US and Israel struggle with clashing visions on ending war in Gaza strip

Nearly seven months into the war, the stated aims and diplomatic efforts of the United States and Israel seem farther apart than ever — a gap that continues to widen under the domestic political imperatives of President Joe Biden and Netanyahu.
Last Updated : 02 May 2024, 04:29 IST
Last Updated : 02 May 2024, 04:29 IST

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Tel Aviv, Israel: Nearing the end of a whirlwind Mideast trip this week, Secretary of State Antony Blinken finished meetings with the Israeli president and relatives of American hostages held by Hamas, left his beachside hotel in Tel Aviv and shook hands with protesters gathered outside.

He looked them in the eye and said there was a new hostages-for-cease-fire deal on the table that Hamas should take.

“Bringing your loved ones home is at the heart of everything we’re trying to do, and we will not rest until everyone — man, woman, soldier, civilian, young, old — is back home,” he said.

That public show of empathy with frustrated protesters is something that Prime Minister Benjamin Netanyahu has avoided since the war began in October. And, lately, he has focused his recent public comments on an imminent ground offensive — an invasion of the city of Rafah in the southern Gaza Strip “with or without” a cease-fire deal, as the Israeli leader put it Tuesday.

Though it was not the first time Netanyahu has promised to invade the last Hamas stronghold in Gaza, US officials were taken aback by the timing of the comment. Threatening an offensive in Rafah can put pressure on Hamas to take the deal — but only if Hamas leaders think freeing hostages for Palestinian prisoners and a six-week pause in fighting could eventually lead to a permanent cease-fire and avert a bloody battle in Rafah, where more than 1 million displaced Palestinians have sought shelter, the officials say.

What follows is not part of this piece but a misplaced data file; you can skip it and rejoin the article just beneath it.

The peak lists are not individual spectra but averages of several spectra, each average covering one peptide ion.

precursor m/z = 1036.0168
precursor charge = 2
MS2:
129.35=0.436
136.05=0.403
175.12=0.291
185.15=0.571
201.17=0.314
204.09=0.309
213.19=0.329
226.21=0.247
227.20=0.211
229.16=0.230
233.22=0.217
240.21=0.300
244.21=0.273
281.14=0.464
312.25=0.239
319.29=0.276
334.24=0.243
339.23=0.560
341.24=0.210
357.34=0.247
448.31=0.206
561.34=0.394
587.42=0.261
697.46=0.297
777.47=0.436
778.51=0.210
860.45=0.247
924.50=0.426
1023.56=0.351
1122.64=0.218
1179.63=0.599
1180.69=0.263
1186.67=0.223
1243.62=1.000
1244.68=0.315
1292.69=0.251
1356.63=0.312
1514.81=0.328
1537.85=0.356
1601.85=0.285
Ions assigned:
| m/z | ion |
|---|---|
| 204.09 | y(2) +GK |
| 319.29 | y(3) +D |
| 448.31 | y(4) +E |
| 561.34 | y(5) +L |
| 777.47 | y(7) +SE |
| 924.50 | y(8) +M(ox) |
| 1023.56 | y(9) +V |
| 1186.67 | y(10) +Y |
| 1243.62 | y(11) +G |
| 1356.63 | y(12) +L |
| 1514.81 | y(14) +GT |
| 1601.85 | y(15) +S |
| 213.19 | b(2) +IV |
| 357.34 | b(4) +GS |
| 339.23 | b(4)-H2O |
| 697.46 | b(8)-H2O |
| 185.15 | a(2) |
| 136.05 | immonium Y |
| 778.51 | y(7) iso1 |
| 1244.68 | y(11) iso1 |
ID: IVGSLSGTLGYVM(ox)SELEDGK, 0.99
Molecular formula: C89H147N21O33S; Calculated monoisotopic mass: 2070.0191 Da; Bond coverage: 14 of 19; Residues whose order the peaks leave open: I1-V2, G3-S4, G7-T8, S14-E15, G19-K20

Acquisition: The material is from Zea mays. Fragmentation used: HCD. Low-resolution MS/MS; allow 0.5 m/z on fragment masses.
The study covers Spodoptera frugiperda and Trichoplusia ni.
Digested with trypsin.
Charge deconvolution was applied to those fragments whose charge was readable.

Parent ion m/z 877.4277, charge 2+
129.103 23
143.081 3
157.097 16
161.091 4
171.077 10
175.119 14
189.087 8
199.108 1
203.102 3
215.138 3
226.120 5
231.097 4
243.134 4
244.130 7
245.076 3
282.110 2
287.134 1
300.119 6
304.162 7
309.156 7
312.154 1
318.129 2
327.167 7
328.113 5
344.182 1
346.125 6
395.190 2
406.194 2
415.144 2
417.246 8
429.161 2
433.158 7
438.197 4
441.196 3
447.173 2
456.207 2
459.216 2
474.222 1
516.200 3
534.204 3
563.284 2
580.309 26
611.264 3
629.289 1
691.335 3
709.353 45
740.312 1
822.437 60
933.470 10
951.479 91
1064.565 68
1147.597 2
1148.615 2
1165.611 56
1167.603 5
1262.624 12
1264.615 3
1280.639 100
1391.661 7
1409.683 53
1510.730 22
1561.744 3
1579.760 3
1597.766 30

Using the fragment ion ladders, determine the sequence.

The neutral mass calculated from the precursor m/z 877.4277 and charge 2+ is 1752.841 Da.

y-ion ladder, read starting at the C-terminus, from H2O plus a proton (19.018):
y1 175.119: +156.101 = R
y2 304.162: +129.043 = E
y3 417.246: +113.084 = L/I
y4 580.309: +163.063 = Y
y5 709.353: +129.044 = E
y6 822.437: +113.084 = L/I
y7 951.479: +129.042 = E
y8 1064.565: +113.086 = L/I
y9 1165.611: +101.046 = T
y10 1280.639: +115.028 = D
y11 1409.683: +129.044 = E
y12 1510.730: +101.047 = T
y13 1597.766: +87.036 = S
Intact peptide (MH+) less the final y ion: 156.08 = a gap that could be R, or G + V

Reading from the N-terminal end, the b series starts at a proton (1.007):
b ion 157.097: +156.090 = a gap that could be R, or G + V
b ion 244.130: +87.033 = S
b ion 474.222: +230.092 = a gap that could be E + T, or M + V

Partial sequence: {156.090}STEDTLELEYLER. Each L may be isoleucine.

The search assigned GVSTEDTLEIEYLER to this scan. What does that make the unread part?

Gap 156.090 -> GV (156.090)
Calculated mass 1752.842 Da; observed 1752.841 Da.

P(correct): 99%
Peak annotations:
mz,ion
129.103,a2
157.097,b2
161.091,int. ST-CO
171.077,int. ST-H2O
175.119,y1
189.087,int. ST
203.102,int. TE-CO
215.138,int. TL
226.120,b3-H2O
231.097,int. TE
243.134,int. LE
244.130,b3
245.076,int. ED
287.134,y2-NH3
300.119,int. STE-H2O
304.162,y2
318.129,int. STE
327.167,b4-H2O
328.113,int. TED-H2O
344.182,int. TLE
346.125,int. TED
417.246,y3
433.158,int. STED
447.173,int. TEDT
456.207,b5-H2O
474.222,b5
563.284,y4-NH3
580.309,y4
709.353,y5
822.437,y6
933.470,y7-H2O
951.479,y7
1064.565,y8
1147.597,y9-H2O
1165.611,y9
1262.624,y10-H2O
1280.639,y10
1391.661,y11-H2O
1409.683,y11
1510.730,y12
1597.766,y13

Nearly seven months into the war, the stated aims and diplomatic efforts of the United States and Israel seem farther apart than ever — a gap that continues to widen under the domestic political imperatives of President Joe Biden and Netanyahu.

Biden and his top aides envision a path that involves Hamas freeing about three dozen hostages within weeks; the two sides enacting a temporary cease-fire that leads to a permanent one and more hostage releases; and prominent Arab nations, including Saudi Arabia, agreeing to take part in reconstruction and security efforts, as well as in normalizing diplomatic relations with Israel.

Israeli officials have shown some flexibility recently on the terms of the cease-fire deal, saying they would reduce the number of hostages Hamas would have to release in the initial round to 33 from 40.

Yet, even as Israel yielded on these points, Netanyahu has rejected the idea of a permanent cease-fire and doubled down on his public vow to eradicate Hamas and many fighters that he says remain in Rafah — despite a widespread belief among US officials that his goal is unattainable.

US officials oppose invading Rafah and say Israel should carry out precise operations against Hamas leaders, not a major assault. When Blinken met with Netanyahu in Jerusalem on Wednesday, he reiterated the “clear position” of the United States on Rafah, said Matthew Miller, a State Department spokesperson.